From: Chicago Tribune, May 18, 2001Austin, Texas---The psycho killer looks almost suave. David Byrne's hair has turned gray, his skin is tanned, his eyes no longer telegraph anxiety. Hard to believe, but Byrne is 48. It has been 15 years since Time magazine dubbed him "Rock's Renaissance Man" and more than 25 since he wrote his first song for the Talking Heads, the one that began, "I can't seem to face up to the facts, I'm tense and nervous, and I can't relax ..."
Once he was at the center of pop culture, an art-world iconoclast who had infiltrated the mainstream with unconventional songs ("Psycho Killer," "Burning Down the House") and quirky films ("Stop Making Sense," "True Stories").
Now he is a family man (with a wife and daughter), record-label president and cult artist who puts out pop albums such as "Look Into the Eyeball" (on Virgin Records) in between art projects (in recent years he developed a 3,600-square-foot sound sculpture at the Houston airport with Texas artists Terry Allen and Joe Ely and scored a theater production for the Ultima Vez Dance Company). He still tours every few years.
Phase 2 of his career may find Byrne less in the public eye than he once was, but still operating much as he always has. He continues to slide dexterously among offbeat projects in a variety of disciplines, and he looks more comfortable than ever doing it. When he performed at the South By Southwest Music and Media Conference here a few weeks ago with a backing trio and string section, he sang with hymnlike warmth on new songs such as "The Great Intoxication." When I interviewed him before an audience at the Austin Convention Hall, he smiled frequently, laughed easily and actually made eye contact-which was rarely the case in my past encounters with this famously fidgety artist.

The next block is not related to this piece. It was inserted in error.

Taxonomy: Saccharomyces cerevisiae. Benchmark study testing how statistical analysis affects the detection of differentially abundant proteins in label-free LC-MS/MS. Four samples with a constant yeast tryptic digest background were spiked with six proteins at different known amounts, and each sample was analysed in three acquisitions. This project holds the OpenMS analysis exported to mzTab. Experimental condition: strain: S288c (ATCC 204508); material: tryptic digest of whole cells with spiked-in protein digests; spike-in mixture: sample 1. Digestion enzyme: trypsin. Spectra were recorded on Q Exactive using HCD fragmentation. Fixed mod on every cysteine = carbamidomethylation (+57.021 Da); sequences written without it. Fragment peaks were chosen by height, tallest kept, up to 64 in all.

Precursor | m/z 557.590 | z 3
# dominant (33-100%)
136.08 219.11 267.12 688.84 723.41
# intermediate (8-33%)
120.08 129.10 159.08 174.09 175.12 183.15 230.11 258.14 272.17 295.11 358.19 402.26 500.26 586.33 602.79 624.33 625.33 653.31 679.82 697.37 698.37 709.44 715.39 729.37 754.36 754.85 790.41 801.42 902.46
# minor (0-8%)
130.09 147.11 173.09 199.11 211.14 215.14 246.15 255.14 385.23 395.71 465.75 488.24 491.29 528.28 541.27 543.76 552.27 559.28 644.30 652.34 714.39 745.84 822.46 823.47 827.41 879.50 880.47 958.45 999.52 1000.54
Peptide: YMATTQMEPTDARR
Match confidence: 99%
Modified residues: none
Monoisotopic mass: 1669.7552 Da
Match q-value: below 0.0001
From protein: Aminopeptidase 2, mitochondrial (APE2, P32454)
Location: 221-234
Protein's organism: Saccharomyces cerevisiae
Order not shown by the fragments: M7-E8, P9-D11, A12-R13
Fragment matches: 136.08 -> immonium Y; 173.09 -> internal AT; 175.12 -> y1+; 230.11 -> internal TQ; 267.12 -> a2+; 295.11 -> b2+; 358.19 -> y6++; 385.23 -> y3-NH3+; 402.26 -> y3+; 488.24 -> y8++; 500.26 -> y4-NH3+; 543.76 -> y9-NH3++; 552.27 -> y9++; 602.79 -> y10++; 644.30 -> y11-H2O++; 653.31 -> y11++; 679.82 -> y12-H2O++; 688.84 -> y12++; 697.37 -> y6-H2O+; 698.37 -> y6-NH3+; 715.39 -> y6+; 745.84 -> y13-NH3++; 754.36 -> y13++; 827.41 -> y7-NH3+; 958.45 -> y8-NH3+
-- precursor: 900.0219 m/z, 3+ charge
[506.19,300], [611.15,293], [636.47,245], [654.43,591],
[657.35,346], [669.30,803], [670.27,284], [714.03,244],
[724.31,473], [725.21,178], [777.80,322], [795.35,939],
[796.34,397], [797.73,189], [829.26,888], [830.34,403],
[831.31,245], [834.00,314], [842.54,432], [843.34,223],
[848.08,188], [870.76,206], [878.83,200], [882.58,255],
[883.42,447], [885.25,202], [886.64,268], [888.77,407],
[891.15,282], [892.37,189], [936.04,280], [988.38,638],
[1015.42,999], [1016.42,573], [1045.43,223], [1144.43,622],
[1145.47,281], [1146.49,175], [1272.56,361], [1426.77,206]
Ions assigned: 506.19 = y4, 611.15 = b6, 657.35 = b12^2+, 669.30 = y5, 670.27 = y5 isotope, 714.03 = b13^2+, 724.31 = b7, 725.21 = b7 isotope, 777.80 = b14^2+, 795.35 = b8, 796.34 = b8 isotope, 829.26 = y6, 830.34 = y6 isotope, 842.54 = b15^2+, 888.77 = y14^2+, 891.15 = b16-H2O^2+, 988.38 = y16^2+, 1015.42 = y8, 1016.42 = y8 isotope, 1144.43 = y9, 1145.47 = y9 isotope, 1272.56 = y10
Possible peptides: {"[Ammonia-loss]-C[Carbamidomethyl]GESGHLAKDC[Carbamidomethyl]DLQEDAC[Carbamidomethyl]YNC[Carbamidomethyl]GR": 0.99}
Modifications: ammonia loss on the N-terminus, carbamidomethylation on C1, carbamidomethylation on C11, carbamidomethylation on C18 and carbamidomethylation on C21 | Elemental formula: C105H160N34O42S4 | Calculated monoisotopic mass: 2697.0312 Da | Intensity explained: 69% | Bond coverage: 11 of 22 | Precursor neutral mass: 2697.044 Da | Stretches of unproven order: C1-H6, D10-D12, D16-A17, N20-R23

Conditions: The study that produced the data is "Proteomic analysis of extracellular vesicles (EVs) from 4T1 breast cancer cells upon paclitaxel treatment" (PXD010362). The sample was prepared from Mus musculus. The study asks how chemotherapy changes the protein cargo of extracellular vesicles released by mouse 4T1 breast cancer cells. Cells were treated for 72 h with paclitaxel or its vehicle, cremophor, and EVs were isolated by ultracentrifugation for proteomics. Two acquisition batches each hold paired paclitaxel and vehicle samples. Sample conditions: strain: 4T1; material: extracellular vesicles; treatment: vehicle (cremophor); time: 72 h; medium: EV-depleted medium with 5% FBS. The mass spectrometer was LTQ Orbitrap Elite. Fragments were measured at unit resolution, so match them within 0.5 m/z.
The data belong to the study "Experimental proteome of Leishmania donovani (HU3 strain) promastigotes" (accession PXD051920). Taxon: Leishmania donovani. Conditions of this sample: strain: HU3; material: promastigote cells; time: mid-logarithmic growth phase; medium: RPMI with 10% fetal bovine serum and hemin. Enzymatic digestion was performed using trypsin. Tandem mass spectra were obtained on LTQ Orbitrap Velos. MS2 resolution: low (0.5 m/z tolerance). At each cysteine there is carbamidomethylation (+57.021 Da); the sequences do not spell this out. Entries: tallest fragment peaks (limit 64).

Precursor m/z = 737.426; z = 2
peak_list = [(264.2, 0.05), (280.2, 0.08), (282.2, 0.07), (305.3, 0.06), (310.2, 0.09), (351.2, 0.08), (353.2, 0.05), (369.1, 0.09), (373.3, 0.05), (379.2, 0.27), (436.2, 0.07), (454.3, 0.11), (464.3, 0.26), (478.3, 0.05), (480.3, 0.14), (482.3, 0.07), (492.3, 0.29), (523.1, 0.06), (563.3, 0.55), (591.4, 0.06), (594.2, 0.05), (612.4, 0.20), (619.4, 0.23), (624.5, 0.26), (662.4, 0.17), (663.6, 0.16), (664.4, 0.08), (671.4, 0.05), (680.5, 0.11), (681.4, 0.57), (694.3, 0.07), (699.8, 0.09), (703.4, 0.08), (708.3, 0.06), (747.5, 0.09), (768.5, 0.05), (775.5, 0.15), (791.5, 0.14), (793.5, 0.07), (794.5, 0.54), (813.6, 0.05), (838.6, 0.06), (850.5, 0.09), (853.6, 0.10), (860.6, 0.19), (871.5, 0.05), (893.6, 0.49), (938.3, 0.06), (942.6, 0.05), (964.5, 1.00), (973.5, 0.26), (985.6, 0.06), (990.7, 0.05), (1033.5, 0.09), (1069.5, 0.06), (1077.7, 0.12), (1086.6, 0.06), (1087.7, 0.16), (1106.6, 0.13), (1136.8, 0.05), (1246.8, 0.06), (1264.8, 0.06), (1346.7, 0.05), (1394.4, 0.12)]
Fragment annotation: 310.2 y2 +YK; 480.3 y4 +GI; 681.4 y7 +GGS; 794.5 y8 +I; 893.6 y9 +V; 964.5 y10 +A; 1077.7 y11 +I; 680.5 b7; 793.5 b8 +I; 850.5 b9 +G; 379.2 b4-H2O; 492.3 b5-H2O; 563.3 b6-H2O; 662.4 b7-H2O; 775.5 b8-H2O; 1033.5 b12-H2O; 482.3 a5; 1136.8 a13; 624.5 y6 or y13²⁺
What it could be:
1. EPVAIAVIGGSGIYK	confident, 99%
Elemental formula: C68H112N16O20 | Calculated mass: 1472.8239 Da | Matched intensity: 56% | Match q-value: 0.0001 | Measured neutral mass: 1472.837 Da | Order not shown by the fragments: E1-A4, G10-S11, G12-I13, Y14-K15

When he ponders whether his fame gives the exotic cult acts on his Luaka Bop record label a leg up on other world-music artists trying to break through in North America, Byrne laughs. "I think that was true when I first started the label (in 1989)," he says. "A few people might have listened to the first compilations of Brazilian and Cuban music we were putting out because I was behind them. But my stock fell and the stock rose of the records we put out. I'm getting much more credibility from being associated with the artists on the label than they get from being associated with me."
Byrne exaggerates, but there is little doubt that Luaka Bop has become one of the most influential purveyors of world music in the United States. In the last decade, Byrne's skills as a talent scout have helped establish or expand careers for numerous international artists: Afro-Peruvian singer Susana Baca, British-Asian band Cornershop, Colombian psychotropical rockers Bloque, Belgian-African vocal group Zap Mama, and Brazilian Tropicalia pioneers Caetano Veloso and Tom Ze.
"Without David Byrne, no one would care about my music," says Ze, a classically trained avant-garde songwriter who helped revolutionize Brazilian music in the 1960s. The impish singer has released three albums on Luaka Bop and toured North America two years ago for the first time, backed by the members of Chicago post-rock band Tortoise - an astute pairing brokered by Byrne.
Veloso, Brazil's answer to Bob Dylan as a social commentator and songwriter, appeared on Luaka Bop's first release, "Brazil Classics 1: Beleza Tropical," a collection of tracks hand-picked by Byrne. "David Byrne has been a great friend to Brazilian music," Veloso says. "We owe him a great debt."
When looking for artists to sign to Luaka Bop, Byrne applies the aesthetic principles he championed with the Talking Heads: "You never want the audience to get bored, but you can also challenge them, throw them a few curve balls. Entertainment doesn't mean you have to give them conventional things."
From his earliest days, Byrne's desire to disrupt convention was fueled by an almost desperate desire to be heard. Born in Scotland in 1952 and reared in Baltimore, he had to overcome debilitating shyness to become a performer. "One on one, I couldn't look anyone in the eye, I couldn't speak," he recalls. But put him on a stage, and Byrne was the life of any party.